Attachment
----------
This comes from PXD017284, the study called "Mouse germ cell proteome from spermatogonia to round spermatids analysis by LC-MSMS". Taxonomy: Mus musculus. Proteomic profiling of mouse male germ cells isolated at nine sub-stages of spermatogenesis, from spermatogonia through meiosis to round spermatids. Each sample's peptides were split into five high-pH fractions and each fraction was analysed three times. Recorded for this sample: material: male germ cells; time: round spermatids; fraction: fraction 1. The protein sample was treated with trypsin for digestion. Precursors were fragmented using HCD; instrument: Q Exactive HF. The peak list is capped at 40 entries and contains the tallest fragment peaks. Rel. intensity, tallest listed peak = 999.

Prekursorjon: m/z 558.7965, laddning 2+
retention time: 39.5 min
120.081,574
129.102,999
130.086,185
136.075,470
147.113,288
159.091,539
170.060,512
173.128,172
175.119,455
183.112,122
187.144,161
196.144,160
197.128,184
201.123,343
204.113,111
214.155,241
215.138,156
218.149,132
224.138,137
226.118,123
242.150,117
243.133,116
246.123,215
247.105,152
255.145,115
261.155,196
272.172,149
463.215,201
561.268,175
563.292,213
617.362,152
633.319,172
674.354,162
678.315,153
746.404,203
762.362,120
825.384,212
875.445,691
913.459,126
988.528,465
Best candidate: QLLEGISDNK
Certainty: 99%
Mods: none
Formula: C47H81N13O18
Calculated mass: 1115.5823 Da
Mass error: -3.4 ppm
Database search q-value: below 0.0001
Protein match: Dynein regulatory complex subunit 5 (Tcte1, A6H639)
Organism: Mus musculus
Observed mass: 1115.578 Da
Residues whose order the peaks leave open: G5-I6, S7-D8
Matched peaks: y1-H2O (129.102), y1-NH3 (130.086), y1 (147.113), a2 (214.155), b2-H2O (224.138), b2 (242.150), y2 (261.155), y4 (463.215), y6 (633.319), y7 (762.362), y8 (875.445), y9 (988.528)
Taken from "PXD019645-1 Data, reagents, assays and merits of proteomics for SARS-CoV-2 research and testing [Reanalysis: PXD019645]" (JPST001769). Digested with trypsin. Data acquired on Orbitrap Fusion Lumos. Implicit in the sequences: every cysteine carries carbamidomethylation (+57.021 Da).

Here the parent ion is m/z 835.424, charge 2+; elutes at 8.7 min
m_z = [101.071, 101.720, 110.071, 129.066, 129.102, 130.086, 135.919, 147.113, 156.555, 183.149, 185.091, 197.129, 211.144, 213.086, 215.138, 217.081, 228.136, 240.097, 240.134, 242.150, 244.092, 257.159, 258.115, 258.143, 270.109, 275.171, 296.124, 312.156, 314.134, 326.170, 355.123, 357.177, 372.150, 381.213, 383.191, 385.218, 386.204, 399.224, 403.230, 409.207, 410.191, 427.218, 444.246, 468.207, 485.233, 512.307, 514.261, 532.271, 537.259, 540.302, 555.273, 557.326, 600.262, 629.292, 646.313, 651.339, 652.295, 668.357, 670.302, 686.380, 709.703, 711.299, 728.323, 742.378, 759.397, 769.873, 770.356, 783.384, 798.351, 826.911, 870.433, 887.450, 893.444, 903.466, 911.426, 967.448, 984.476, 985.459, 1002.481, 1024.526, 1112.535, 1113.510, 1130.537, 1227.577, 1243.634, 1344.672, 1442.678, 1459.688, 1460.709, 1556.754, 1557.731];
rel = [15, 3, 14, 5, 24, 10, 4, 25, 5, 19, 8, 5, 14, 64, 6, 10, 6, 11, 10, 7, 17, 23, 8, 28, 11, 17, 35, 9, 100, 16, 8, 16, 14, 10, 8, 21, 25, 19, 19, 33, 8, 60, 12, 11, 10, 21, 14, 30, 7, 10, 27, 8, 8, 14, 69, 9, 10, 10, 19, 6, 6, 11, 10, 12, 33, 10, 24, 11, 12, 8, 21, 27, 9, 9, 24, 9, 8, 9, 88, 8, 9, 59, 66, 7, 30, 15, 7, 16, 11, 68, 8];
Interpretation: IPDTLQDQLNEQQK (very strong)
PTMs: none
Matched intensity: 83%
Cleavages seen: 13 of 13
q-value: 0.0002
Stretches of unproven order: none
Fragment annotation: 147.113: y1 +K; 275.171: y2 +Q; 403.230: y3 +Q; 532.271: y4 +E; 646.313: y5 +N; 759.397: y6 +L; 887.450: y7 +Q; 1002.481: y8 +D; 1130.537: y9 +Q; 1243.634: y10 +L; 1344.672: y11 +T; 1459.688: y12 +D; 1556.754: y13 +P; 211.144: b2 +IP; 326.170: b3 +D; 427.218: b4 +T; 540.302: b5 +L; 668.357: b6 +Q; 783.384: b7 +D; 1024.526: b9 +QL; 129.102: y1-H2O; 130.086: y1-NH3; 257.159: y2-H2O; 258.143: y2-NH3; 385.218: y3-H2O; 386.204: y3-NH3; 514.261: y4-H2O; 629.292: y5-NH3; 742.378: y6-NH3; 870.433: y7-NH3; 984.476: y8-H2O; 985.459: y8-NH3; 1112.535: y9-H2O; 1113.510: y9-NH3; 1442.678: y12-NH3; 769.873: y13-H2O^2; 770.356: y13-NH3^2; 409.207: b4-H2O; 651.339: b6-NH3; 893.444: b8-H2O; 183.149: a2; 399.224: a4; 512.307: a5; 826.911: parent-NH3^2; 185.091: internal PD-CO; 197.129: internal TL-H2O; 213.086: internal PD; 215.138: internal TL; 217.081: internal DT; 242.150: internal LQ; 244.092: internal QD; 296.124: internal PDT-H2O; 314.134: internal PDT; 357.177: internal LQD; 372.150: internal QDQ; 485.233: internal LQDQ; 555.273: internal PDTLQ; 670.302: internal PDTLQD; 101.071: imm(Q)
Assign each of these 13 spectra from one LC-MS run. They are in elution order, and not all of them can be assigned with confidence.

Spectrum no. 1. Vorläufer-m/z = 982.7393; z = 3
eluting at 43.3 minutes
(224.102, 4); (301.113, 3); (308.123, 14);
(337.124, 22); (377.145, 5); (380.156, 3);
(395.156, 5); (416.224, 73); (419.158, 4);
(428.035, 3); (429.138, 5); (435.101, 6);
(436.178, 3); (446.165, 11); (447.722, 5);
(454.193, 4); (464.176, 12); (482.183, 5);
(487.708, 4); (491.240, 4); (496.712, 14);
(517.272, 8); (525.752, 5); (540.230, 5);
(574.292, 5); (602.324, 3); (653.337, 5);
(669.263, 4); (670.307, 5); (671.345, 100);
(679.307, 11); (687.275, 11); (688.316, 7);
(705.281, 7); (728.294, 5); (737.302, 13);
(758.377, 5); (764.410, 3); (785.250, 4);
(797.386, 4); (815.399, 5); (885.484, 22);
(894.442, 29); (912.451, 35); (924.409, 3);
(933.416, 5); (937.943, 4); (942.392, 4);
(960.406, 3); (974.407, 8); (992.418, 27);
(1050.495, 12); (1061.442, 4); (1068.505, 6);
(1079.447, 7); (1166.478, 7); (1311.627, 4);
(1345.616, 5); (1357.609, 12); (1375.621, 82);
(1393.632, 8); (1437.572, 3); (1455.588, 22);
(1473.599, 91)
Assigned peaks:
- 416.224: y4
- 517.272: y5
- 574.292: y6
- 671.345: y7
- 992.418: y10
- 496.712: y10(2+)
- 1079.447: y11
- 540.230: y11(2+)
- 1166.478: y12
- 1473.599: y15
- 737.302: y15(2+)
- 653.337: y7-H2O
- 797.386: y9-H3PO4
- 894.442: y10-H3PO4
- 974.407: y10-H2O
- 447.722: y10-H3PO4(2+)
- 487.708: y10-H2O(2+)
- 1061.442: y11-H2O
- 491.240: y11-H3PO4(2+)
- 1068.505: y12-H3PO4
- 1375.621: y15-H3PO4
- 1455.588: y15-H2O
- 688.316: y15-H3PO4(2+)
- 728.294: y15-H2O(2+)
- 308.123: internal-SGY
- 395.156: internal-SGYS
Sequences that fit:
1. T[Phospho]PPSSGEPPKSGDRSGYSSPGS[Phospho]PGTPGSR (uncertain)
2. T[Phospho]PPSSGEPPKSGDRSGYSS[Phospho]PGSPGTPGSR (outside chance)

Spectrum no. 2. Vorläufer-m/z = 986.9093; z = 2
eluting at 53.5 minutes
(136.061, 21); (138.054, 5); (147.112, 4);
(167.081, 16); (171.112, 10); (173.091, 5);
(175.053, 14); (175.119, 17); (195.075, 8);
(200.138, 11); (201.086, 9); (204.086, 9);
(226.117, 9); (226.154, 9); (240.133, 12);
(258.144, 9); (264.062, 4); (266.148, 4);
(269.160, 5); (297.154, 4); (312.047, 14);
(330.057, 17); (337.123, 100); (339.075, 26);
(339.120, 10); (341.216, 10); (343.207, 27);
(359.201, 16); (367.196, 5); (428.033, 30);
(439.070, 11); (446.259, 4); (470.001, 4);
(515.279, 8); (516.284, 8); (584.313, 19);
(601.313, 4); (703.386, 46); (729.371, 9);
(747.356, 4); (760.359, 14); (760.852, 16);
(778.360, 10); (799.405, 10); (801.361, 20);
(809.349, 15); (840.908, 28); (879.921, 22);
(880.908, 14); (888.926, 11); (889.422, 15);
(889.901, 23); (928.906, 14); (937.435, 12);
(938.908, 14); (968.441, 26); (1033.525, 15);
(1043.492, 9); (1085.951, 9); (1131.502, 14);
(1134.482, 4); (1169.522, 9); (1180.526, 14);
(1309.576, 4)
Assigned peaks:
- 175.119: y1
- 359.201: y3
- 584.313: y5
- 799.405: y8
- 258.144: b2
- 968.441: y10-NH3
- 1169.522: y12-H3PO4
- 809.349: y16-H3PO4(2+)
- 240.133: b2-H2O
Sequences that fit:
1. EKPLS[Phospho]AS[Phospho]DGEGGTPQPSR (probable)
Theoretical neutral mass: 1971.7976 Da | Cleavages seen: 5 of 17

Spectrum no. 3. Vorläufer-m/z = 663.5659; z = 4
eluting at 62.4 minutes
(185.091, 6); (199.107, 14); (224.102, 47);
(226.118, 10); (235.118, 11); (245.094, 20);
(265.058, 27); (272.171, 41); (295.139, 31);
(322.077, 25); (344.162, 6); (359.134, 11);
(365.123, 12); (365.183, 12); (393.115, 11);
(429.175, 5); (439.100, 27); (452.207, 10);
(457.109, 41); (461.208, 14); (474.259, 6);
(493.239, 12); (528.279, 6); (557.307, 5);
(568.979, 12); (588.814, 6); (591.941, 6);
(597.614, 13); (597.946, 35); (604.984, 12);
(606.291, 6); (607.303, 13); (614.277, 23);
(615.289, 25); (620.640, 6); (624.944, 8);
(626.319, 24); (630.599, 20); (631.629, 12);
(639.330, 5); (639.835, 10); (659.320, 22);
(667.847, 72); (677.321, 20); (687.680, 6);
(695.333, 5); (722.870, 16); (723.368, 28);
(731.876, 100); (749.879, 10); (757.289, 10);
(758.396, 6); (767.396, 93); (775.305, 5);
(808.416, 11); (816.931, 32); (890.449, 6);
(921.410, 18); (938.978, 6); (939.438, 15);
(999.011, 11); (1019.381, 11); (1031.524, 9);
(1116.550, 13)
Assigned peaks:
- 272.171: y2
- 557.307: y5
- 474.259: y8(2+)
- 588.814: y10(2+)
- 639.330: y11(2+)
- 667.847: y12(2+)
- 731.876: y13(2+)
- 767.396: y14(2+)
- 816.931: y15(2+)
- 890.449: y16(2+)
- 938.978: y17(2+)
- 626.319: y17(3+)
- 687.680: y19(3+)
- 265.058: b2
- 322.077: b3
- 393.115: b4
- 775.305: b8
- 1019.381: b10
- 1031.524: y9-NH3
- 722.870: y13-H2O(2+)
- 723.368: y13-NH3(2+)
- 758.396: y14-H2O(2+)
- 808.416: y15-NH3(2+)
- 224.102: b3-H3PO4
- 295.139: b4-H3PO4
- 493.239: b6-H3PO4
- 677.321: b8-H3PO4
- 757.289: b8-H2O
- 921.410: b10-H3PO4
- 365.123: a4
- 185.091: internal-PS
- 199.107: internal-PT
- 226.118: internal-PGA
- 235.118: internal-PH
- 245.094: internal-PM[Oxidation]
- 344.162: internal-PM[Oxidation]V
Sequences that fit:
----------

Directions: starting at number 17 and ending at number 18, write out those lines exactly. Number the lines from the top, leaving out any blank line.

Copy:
201.123,343
204.113,111